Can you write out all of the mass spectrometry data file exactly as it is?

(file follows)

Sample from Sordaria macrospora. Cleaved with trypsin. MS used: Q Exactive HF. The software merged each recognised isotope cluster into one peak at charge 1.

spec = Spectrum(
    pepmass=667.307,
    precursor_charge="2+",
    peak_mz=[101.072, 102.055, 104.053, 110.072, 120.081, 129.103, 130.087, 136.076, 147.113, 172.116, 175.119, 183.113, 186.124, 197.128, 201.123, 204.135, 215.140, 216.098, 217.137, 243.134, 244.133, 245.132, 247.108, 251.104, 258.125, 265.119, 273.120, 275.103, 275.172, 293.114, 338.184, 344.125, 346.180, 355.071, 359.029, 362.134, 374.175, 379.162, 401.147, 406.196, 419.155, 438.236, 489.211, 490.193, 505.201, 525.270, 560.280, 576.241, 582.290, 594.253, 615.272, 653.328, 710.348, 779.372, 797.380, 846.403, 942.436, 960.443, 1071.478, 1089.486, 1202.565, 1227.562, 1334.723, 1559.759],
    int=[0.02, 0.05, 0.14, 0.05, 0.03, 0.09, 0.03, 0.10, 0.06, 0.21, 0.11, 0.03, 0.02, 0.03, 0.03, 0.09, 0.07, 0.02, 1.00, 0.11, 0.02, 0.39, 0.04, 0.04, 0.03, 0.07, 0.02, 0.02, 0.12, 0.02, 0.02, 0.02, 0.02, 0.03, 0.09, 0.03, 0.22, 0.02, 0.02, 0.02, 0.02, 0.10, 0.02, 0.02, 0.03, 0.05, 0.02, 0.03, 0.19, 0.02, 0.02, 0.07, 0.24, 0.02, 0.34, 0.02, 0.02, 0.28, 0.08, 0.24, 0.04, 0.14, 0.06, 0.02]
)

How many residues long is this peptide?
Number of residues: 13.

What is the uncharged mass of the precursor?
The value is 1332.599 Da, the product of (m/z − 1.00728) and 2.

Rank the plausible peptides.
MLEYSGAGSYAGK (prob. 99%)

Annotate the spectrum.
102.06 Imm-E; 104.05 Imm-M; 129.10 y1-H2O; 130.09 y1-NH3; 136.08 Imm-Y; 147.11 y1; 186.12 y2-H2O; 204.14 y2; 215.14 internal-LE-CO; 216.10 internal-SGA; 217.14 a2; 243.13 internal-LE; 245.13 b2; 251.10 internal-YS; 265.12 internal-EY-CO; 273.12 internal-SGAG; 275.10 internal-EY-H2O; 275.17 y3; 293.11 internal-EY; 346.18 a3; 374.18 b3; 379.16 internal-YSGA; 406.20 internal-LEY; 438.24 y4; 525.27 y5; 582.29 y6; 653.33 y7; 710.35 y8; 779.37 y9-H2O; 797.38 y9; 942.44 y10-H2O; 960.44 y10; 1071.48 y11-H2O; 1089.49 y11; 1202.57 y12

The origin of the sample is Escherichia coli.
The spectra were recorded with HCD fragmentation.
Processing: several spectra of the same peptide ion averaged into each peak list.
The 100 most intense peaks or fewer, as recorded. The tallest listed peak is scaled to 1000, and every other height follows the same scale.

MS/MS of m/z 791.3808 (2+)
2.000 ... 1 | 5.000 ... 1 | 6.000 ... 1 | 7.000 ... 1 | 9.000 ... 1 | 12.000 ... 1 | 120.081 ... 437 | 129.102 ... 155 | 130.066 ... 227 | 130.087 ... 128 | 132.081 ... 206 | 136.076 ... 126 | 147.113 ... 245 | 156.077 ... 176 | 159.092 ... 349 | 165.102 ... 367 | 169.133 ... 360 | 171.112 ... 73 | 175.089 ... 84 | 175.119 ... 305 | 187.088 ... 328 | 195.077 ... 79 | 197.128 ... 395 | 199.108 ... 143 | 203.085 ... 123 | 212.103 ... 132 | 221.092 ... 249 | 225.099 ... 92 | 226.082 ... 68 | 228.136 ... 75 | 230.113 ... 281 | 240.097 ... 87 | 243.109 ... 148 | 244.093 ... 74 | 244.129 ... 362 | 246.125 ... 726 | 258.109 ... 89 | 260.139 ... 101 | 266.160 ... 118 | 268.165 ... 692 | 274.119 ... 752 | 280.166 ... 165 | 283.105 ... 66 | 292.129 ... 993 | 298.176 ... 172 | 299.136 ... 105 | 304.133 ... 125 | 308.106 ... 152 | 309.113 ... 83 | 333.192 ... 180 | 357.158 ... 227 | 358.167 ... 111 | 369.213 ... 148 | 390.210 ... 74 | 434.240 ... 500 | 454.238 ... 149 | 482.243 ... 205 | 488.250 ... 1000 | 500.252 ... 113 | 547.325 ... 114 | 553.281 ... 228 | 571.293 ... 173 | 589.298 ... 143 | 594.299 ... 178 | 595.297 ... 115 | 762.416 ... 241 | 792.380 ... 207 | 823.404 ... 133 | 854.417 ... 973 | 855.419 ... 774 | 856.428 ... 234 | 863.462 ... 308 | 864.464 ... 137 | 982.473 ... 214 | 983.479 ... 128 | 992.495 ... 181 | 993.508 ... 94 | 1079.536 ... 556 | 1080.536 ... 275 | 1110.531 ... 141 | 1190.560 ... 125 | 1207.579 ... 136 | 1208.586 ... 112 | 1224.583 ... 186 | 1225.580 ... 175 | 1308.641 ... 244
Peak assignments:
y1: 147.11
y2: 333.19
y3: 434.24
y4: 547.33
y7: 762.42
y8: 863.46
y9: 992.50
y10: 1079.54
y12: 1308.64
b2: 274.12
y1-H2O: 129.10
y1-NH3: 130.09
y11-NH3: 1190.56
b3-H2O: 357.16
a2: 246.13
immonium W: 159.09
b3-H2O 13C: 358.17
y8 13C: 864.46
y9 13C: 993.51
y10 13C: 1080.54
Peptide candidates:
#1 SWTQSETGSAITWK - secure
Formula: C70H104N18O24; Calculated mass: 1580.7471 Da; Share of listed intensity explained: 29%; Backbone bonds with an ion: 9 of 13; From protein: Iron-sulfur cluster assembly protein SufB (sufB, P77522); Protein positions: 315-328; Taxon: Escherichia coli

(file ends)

Sample from Sordaria macrospora. Cleaved with trypsin. MS used: Q Exactive HF. The software merged each recognised isotope cluster into one peak at charge 1.

spec = Spectrum(
    pepmass=667.307,
    precursor_charge="2+",
    peak_mz=[101.072, 102.055, 104.053, 110.072, 120.081, 129.103, 130.087, 136.076, 147.113, 172.116, 175.119, 183.113, 186.124, 197.128, 201.123, 204.135, 215.140, 216.098, 217.137, 243.134, 244.133, 245.132, 247.108, 251.104, 258.125, 265.119, 273.120, 275.103, 275.172, 293.114, 338.184, 344.125, 346.180, 355.071, 359.029, 362.134, 374.175, 379.162, 401.147, 406.196, 419.155, 438.236, 489.211, 490.193, 505.201, 525.270, 560.280, 576.241, 582.290, 594.253, 615.272, 653.328, 710.348, 779.372, 797.380, 846.403, 942.436, 960.443, 1071.478, 1089.486, 1202.565, 1227.562, 1334.723, 1559.759],
    int=[0.02, 0.05, 0.14, 0.05, 0.03, 0.09, 0.03, 0.10, 0.06, 0.21, 0.11, 0.03, 0.02, 0.03, 0.03, 0.09, 0.07, 0.02, 1.00, 0.11, 0.02, 0.39, 0.04, 0.04, 0.03, 0.07, 0.02, 0.02, 0.12, 0.02, 0.02, 0.02, 0.02, 0.03, 0.09, 0.03, 0.22, 0.02, 0.02, 0.02, 0.02, 0.10, 0.02, 0.02, 0.03, 0.05, 0.02, 0.03, 0.19, 0.02, 0.02, 0.07, 0.24, 0.02, 0.34, 0.02, 0.02, 0.28, 0.08, 0.24, 0.04, 0.14, 0.06, 0.02]
)

How many residues long is this peptide?
Number of residues: 13.

What is the uncharged mass of the precursor?
The value is 1332.599 Da, the product of (m/z − 1.00728) and 2.

Rank the plausible peptides.
MLEYSGAGSYAGK (prob. 99%)

Annotate the spectrum.
102.06 Imm-E; 104.05 Imm-M; 129.10 y1-H2O; 130.09 y1-NH3; 136.08 Imm-Y; 147.11 y1; 186.12 y2-H2O; 204.14 y2; 215.14 internal-LE-CO; 216.10 internal-SGA; 217.14 a2; 243.13 internal-LE; 245.13 b2; 251.10 internal-YS; 265.12 internal-EY-CO; 273.12 internal-SGAG; 275.10 internal-EY-H2O; 275.17 y3; 293.11 internal-EY; 346.18 a3; 374.18 b3; 379.16 internal-YSGA; 406.20 internal-LEY; 438.24 y4; 525.27 y5; 582.29 y6; 653.33 y7; 710.35 y8; 779.37 y9-H2O; 797.38 y9; 942.44 y10-H2O; 960.44 y10; 1071.48 y11-H2O; 1089.49 y11; 1202.57 y12

The origin of the sample is Escherichia coli.
The spectra were recorded with HCD fragmentation.
Processing: several spectra of the same peptide ion averaged into each peak list.
The 100 most intense peaks or fewer, as recorded. The tallest listed peak is scaled to 1000, and every other height follows the same scale.

MS/MS of m/z 791.3808 (2+)
2.000 ... 1 | 5.000 ... 1 | 6.000 ... 1 | 7.000 ... 1 | 9.000 ... 1 | 12.000 ... 1 | 120.081 ... 437 | 129.102 ... 155 | 130.066 ... 227 | 130.087 ... 128 | 132.081 ... 206 | 136.076 ... 126 | 147.113 ... 245 | 156.077 ... 176 | 159.092 ... 349 | 165.102 ... 367 | 169.133 ... 360 | 171.112 ... 73 | 175.089 ... 84 | 175.119 ... 305 | 187.088 ... 328 | 195.077 ... 79 | 197.128 ... 395 | 199.108 ... 143 | 203.085 ... 123 | 212.103 ... 132 | 221.092 ... 249 | 225.099 ... 92 | 226.082 ... 68 | 228.136 ... 75 | 230.113 ... 281 | 240.097 ... 87 | 243.109 ... 148 | 244.093 ... 74 | 244.129 ... 362 | 246.125 ... 726 | 258.109 ... 89 | 260.139 ... 101 | 266.160 ... 118 | 268.165 ... 692 | 274.119 ... 752 | 280.166 ... 165 | 283.105 ... 66 | 292.129 ... 993 | 298.176 ... 172 | 299.136 ... 105 | 304.133 ... 125 | 308.106 ... 152 | 309.113 ... 83 | 333.192 ... 180 | 357.158 ... 227 | 358.167 ... 111 | 369.213 ... 148 | 390.210 ... 74 | 434.240 ... 500 | 454.238 ... 149 | 482.243 ... 205 | 488.250 ... 1000 | 500.252 ... 113 | 547.325 ... 114 | 553.281 ... 228 | 571.293 ... 173 | 589.298 ... 143 | 594.299 ... 178 | 595.297 ... 115 | 762.416 ... 241 | 792.380 ... 207 | 823.404 ... 133 | 854.417 ... 973 | 855.419 ... 774 | 856.428 ... 234 | 863.462 ... 308 | 864.464 ... 137 | 982.473 ... 214 | 983.479 ... 128 | 992.495 ... 181 | 993.508 ... 94 | 1079.536 ... 556 | 1080.536 ... 275 | 1110.531 ... 141 | 1190.560 ... 125 | 1207.579 ... 136 | 1208.586 ... 112 | 1224.583 ... 186 | 1225.580 ... 175 | 1308.641 ... 244
Peak assignments:
y1: 147.11
y2: 333.19
y3: 434.24
y4: 547.33
y7: 762.42
y8: 863.46
y9: 992.50
y10: 1079.54
y12: 1308.64
b2: 274.12
y1-H2O: 129.10
y1-NH3: 130.09
y11-NH3: 1190.56
b3-H2O: 357.16
a2: 246.13
immonium W: 159.09
b3-H2O 13C: 358.17
y8 13C: 864.46
y9 13C: 993.51
y10 13C: 1080.54
Peptide candidates:
#1 SWTQSETGSAITWK - secure
Formula: C70H104N18O24; Calculated mass: 1580.7471 Da; Share of listed intensity explained: 29%; Backbone bonds with an ion: 9 of 13; From protein: Iron-sulfur cluster assembly protein SufB (sufB, P77522); Protein positions: 315-328; Taxon: Escherichia coli